The scar first appears on Annie Bonelli’s TikTok on March 18, 2021. In the video, she is in a car, earbuds in, lip-synching to the song “I Know,” by D. Savage. The mark on her cheek is blurry and soft, like a smudge of dirt. She is bobbing her head underneath a caption about how it feels when someone accidentally likes a social-media post that’s more than a year old. The lyrics offer the answer: “You say you hate me but you stalk my page, you fucking hypocrite,” Bonelli mouths.
The comments section is filled with thousands of people pretty much admitting to doing just that. For nearly two years, hordes of sleuths have fixated on Bonelli’s face, united in a mission that has sent them scrolling through years of the teenager’s TikTok videos and back to this video in particular, where her mark is visible for the first time. They want to know the truth: Is the pretty, blond 18-year-old’s facial scar real, or did she fake it for online attention?
The mark on Bonelli’s face has exhibited atypical scar behavior, such as changing in color and shape in unexpected ways. It fades, only to come back a dark brown; the angle of its curve seems to shift between posts. Bonelli maintains that the scar is real, attributing its changing look to a chemical burn she got while trying to fade the original scar. But that hasn’t satisfied vigilantes, who have scoured her TikTok and Instagram pages for clues, creating compilation videos showing the scar evolution and overlaying images to compare befores and afters.
Bonelli posts all kinds of standard teenage TikTok fare—lip synchs, videos with friends, commentary about relationships—but the internet has come to know her primarily for her mark, branding her as “Scar Girl.” Dermatologists and plastic surgeons and chemists and podcast hosts and amateurs alike have weighed in. Someone made a filter that allows TikTok users to add a version of Bonelli’s scar to their own face. Videos about “Scar Girl” have accrued more than half a billion views on TikTok alone. Last week, Rolling Stone sent two reporters to the teenager’s college campus to investigate in person. Bonelli has addressed the controversy several times in different ways: defending herself, criticizing those making fun of her, crying, cracking jokes. On a recent episode of Barstool Sports’ BFF podcast, a giggly Bonelli, hair perfectly curled, jokes at one point, “What scar?” (Representatives for Bonelli did not respond to my request for comment.)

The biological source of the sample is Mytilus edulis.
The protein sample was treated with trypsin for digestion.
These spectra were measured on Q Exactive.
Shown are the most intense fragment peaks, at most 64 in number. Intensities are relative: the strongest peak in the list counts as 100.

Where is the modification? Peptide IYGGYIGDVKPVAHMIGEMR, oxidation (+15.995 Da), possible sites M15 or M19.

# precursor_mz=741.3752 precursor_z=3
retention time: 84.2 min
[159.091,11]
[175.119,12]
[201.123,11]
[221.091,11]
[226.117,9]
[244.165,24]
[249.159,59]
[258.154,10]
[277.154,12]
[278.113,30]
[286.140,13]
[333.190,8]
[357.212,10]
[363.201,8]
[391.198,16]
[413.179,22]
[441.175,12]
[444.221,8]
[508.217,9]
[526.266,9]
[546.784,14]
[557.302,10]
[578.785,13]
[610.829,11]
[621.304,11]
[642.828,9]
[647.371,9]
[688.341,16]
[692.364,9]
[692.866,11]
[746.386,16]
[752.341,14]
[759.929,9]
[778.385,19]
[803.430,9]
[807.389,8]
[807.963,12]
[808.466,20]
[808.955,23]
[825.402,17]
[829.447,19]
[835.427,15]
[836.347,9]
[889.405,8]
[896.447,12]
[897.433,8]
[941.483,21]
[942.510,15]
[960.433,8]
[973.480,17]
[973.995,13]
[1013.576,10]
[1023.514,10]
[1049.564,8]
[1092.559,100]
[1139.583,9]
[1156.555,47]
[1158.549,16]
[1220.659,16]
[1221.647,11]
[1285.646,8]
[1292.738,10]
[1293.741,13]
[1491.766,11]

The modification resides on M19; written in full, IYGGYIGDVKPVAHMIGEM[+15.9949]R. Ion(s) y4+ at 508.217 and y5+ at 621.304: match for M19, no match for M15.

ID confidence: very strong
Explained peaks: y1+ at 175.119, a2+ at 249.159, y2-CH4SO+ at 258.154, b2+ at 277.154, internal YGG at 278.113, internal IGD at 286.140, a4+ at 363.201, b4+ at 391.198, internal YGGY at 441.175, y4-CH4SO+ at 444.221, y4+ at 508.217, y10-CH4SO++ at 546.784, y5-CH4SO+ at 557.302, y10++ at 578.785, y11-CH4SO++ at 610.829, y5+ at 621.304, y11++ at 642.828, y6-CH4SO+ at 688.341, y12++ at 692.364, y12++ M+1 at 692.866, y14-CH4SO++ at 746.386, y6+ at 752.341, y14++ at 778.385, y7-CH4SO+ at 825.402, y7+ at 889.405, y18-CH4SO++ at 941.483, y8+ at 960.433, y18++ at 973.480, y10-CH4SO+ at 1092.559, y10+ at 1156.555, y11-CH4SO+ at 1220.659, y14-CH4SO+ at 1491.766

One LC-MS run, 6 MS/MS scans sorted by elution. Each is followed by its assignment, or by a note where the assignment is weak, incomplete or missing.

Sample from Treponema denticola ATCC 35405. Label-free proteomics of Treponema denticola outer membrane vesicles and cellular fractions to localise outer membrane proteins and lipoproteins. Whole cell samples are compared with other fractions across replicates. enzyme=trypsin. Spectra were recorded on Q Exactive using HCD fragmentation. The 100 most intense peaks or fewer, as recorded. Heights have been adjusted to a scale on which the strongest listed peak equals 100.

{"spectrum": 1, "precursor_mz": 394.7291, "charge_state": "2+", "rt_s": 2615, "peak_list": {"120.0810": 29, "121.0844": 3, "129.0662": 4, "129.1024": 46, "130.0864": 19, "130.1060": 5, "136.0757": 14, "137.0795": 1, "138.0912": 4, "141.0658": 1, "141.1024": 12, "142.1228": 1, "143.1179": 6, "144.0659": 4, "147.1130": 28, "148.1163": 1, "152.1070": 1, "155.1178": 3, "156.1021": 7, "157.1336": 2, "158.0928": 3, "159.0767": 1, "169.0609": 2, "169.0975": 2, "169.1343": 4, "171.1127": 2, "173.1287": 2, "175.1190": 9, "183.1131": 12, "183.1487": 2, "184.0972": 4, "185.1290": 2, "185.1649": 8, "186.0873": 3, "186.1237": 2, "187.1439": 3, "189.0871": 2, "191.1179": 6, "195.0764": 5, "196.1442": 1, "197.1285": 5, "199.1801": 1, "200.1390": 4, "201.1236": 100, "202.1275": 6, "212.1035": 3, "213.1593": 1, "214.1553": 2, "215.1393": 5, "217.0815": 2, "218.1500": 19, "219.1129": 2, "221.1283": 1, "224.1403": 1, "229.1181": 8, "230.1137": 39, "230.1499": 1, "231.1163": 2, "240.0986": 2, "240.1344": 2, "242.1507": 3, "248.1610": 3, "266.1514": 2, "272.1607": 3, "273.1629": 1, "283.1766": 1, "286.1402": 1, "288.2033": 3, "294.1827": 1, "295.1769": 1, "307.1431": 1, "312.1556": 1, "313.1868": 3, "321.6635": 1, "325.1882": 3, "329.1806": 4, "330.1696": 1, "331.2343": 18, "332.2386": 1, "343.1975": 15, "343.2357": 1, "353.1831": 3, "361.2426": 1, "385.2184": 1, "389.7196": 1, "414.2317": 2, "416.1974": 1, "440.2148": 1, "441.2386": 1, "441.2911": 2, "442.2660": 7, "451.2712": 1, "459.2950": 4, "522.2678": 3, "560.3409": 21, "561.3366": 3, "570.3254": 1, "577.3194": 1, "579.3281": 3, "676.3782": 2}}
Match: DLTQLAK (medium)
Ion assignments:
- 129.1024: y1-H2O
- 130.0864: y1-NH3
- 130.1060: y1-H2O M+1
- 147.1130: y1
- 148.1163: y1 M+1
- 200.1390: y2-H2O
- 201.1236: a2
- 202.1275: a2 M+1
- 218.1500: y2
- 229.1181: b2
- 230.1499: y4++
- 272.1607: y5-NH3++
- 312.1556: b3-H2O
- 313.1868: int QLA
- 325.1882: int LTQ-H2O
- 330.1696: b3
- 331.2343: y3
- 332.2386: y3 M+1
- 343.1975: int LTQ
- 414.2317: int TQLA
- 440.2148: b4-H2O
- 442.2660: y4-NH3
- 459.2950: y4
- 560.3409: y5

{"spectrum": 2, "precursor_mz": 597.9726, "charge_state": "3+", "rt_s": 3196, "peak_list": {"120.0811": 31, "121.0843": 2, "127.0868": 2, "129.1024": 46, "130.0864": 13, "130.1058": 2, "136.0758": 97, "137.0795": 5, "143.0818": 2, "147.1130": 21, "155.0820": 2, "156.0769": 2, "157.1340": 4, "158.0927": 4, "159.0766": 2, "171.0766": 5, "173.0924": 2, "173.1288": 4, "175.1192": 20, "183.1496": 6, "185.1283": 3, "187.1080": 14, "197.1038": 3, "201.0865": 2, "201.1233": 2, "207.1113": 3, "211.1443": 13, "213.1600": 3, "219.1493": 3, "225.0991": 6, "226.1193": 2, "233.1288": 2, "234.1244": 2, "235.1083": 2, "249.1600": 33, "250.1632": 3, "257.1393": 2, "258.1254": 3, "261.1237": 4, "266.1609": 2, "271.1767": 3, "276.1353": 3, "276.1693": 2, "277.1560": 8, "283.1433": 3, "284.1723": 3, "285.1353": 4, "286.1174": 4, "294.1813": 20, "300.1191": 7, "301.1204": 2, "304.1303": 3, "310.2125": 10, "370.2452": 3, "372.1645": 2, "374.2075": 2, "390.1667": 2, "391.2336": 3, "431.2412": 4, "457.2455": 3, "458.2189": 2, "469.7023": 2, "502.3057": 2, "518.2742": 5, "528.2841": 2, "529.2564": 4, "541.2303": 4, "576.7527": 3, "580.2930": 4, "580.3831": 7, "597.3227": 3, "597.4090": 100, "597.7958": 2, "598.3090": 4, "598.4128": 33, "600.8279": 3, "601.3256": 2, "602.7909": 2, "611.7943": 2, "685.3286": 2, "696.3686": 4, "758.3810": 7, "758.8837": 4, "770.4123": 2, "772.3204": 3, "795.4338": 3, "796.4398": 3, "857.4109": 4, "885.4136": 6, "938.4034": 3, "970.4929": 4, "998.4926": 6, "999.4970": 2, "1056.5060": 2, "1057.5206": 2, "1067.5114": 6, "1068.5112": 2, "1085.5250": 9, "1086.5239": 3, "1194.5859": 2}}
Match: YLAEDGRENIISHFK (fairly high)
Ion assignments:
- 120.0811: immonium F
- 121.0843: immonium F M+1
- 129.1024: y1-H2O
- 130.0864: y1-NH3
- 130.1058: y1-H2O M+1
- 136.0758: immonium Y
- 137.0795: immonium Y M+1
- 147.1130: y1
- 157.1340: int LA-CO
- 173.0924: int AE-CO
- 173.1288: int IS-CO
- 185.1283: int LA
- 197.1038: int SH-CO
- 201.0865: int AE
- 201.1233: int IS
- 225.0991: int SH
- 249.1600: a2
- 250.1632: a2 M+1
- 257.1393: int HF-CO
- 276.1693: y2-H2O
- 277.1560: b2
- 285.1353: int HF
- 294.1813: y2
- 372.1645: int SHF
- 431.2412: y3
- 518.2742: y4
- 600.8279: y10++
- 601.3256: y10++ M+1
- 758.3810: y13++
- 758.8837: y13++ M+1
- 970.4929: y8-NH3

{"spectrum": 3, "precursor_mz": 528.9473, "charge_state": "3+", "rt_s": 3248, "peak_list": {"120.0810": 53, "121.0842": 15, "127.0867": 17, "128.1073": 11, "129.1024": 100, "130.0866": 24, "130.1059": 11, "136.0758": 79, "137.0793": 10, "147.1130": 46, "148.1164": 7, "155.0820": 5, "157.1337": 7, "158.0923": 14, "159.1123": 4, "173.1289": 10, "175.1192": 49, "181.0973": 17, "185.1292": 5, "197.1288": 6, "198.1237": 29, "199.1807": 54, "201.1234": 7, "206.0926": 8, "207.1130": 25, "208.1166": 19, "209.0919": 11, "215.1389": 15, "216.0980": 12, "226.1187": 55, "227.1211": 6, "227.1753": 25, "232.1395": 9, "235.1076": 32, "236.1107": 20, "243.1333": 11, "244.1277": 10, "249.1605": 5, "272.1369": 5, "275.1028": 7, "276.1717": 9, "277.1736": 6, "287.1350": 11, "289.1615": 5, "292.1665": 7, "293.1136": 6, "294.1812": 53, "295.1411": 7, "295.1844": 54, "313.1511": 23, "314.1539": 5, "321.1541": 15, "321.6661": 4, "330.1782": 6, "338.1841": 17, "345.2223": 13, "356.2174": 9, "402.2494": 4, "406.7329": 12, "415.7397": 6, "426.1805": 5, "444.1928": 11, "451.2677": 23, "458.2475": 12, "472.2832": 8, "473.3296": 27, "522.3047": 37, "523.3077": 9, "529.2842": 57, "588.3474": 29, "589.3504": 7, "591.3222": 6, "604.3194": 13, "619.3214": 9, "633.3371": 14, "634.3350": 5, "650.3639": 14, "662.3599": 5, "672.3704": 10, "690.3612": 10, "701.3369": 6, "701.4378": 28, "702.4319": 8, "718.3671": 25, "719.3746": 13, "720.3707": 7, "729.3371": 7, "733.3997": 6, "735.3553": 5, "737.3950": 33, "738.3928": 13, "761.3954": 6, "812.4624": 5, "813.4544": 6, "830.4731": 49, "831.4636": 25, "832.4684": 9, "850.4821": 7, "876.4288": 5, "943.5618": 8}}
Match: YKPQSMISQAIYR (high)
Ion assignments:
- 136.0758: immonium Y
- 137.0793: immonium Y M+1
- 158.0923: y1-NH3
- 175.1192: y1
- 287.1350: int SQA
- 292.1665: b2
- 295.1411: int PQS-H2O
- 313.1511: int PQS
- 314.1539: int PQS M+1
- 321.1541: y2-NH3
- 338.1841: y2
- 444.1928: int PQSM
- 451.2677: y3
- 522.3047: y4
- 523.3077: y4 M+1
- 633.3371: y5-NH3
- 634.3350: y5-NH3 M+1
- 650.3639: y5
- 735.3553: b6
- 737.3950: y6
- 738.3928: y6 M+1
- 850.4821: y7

Nothing about this seems good or healthy. Think too long about “Scar Girl,” and you will feel like you are losing your grip on reality. Why don’t we have an answer yet? Why has this dragged on for so long, and why are so many people involved? You will begin to question everything about the way our modern internet is set up. Whether the scar is real or fake fades in importance, and is replaced by a much more disturbing question: Why is the internet obsessing over an 18-year-old girl’s face?